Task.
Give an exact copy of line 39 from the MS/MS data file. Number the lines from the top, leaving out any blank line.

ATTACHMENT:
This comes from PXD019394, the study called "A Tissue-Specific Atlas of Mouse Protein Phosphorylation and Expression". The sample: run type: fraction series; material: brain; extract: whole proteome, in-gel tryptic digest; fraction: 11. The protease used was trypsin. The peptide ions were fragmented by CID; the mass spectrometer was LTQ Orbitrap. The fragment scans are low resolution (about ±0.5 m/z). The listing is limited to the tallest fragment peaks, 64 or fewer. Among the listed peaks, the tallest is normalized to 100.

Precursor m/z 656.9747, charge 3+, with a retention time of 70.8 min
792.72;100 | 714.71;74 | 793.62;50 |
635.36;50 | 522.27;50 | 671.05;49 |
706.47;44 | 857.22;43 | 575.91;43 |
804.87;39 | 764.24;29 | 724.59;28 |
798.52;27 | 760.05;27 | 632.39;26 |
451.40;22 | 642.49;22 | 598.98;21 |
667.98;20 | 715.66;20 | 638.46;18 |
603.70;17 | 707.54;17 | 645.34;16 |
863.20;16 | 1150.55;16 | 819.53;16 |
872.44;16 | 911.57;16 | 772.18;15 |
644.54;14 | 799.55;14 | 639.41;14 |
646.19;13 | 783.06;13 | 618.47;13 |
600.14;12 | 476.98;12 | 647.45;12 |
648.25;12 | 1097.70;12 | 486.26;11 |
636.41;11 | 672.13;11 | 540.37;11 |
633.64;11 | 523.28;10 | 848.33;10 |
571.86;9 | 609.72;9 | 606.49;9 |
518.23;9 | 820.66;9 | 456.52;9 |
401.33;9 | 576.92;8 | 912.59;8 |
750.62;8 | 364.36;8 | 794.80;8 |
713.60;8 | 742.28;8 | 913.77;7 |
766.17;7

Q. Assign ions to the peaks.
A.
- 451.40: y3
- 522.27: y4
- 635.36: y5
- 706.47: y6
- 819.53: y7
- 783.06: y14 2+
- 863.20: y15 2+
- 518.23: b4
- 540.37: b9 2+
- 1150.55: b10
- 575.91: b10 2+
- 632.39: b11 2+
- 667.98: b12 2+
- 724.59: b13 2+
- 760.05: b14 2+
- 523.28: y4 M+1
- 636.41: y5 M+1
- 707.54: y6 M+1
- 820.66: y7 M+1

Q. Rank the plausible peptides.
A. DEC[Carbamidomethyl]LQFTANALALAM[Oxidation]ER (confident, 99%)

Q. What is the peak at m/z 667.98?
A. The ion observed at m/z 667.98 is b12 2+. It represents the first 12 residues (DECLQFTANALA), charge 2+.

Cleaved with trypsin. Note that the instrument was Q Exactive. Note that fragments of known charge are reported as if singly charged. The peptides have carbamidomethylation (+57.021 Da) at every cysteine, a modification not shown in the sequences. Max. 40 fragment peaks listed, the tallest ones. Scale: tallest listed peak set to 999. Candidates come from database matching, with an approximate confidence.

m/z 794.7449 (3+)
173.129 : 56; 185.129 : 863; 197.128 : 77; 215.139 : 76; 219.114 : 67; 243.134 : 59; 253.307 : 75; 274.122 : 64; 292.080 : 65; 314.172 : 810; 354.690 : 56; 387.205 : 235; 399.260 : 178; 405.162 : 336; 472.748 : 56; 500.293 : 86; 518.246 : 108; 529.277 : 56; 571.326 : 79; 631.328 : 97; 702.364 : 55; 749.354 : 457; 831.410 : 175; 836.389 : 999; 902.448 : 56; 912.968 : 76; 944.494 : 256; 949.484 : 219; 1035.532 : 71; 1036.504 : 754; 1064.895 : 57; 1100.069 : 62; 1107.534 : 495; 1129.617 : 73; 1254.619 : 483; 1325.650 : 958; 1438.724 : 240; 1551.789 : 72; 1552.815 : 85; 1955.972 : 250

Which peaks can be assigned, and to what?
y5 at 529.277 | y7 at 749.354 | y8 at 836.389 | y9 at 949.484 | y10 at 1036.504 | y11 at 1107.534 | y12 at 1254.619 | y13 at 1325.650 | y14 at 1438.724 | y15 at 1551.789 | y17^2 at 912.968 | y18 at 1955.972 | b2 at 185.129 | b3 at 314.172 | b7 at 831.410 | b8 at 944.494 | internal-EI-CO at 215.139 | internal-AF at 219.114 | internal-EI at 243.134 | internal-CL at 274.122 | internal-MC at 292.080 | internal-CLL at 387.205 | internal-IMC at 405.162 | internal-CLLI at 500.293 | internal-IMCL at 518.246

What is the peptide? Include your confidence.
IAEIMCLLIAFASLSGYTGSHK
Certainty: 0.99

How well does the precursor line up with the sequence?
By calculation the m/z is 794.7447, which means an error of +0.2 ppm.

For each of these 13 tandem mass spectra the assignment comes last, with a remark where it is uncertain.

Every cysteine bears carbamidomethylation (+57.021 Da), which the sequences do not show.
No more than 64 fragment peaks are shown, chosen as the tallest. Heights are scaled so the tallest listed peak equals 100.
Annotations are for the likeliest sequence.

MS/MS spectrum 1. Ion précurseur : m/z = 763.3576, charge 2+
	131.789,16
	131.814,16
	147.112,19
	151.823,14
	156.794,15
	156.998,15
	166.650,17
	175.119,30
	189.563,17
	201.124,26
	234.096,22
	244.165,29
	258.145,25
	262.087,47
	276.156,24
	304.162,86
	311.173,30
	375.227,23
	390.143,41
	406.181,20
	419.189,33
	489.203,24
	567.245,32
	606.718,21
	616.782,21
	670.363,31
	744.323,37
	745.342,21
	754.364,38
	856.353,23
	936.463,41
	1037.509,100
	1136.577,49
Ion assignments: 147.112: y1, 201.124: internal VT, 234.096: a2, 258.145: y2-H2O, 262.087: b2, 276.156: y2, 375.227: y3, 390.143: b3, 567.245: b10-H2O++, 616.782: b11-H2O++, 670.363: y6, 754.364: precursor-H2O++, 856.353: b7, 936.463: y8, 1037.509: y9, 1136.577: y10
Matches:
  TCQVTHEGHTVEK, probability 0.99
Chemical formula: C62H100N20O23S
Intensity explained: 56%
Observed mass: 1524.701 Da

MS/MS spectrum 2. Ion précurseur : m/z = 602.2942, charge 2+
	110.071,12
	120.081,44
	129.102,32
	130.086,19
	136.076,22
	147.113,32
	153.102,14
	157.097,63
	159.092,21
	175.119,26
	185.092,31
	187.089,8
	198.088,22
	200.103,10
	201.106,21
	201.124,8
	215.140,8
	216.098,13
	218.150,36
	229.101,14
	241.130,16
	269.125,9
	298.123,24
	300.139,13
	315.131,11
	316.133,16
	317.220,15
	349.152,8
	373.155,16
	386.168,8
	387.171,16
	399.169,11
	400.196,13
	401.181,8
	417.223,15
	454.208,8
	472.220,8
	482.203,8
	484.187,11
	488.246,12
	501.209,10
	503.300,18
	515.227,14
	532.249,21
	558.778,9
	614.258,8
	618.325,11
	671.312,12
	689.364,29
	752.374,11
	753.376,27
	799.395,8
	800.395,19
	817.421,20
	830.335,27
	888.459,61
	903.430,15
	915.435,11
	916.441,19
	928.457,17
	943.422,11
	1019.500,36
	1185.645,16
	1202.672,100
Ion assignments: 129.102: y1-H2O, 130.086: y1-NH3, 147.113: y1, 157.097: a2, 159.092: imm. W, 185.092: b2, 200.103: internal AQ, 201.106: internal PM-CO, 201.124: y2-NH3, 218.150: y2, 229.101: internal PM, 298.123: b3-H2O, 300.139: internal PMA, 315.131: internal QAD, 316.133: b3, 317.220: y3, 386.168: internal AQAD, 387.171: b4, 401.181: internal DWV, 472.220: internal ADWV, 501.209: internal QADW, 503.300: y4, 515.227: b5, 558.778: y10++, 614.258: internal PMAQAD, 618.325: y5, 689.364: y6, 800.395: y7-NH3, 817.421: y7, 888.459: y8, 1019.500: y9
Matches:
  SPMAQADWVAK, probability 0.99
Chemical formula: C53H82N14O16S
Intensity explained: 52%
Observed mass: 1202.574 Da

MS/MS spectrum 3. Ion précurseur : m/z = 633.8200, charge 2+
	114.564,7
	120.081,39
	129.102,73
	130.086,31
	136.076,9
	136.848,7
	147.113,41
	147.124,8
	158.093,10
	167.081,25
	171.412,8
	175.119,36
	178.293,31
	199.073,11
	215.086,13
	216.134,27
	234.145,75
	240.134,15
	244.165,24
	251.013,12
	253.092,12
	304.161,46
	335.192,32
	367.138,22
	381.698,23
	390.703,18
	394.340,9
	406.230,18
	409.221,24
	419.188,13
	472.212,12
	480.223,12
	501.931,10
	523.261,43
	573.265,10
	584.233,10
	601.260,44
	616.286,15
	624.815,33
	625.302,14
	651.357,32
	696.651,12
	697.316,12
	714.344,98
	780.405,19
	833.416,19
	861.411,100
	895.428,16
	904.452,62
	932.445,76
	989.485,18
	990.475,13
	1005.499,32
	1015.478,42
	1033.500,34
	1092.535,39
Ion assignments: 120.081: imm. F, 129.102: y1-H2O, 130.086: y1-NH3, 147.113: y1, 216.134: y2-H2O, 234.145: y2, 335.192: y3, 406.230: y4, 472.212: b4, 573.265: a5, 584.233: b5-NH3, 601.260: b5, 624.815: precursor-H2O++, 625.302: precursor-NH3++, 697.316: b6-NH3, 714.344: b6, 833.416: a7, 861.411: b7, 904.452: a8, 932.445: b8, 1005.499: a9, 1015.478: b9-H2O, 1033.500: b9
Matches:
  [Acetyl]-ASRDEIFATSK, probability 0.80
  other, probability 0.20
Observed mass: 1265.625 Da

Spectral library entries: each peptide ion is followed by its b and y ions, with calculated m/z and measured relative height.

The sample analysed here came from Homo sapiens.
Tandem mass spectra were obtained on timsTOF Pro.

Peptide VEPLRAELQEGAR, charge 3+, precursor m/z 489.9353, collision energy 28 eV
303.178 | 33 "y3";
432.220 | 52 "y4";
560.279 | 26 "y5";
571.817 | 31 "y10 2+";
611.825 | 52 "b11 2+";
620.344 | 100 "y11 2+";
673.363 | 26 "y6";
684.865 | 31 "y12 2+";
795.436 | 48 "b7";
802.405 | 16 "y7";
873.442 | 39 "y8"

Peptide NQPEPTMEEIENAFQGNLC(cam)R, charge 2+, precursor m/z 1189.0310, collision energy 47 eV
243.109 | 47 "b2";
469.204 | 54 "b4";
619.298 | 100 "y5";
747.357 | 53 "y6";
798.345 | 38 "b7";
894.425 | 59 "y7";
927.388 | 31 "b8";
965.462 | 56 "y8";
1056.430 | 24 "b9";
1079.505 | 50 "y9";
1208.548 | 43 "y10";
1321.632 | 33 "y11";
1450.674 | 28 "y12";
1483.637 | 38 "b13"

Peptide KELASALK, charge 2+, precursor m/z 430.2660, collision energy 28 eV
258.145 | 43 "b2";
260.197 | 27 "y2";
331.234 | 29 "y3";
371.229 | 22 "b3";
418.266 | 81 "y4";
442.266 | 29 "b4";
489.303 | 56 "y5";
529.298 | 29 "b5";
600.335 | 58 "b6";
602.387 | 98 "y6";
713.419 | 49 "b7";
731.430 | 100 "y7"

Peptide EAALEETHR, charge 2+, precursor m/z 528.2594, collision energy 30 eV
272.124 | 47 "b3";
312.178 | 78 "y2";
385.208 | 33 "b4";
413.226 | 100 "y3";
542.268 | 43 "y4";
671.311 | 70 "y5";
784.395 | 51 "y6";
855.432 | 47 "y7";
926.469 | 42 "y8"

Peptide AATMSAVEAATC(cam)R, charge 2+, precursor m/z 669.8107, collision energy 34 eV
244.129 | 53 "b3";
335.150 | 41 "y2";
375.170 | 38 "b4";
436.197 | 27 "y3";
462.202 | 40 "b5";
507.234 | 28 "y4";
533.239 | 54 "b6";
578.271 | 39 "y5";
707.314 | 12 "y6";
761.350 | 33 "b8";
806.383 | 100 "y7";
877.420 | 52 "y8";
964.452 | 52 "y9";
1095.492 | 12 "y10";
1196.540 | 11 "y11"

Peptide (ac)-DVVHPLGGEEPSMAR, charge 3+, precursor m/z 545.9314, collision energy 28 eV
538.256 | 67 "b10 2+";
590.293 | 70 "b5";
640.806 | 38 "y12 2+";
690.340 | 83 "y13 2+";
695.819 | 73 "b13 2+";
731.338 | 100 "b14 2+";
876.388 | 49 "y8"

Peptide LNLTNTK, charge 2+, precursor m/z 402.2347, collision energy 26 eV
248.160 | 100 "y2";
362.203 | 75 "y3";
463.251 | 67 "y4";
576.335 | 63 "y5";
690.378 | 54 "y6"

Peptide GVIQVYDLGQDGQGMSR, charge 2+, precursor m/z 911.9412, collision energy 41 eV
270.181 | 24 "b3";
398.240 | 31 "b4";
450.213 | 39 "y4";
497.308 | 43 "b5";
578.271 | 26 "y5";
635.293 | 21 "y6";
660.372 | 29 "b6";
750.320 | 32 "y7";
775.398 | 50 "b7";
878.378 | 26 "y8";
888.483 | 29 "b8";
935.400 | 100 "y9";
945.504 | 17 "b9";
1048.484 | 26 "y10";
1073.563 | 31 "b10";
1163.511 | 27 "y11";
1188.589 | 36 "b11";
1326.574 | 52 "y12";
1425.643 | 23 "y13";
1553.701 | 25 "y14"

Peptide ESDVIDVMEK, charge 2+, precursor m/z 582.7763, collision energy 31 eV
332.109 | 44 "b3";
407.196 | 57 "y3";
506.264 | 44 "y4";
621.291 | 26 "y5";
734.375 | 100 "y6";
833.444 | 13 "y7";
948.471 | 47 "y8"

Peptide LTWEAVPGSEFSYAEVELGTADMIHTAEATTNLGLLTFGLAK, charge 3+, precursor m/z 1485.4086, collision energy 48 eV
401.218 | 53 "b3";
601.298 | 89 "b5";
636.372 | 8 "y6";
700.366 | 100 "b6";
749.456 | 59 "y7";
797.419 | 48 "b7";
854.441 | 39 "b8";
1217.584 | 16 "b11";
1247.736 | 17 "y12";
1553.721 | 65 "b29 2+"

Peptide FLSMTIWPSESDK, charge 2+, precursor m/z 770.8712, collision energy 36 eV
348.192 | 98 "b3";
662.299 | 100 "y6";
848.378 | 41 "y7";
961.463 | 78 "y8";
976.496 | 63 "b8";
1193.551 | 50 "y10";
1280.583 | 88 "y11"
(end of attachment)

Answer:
- 667.98: b12 2+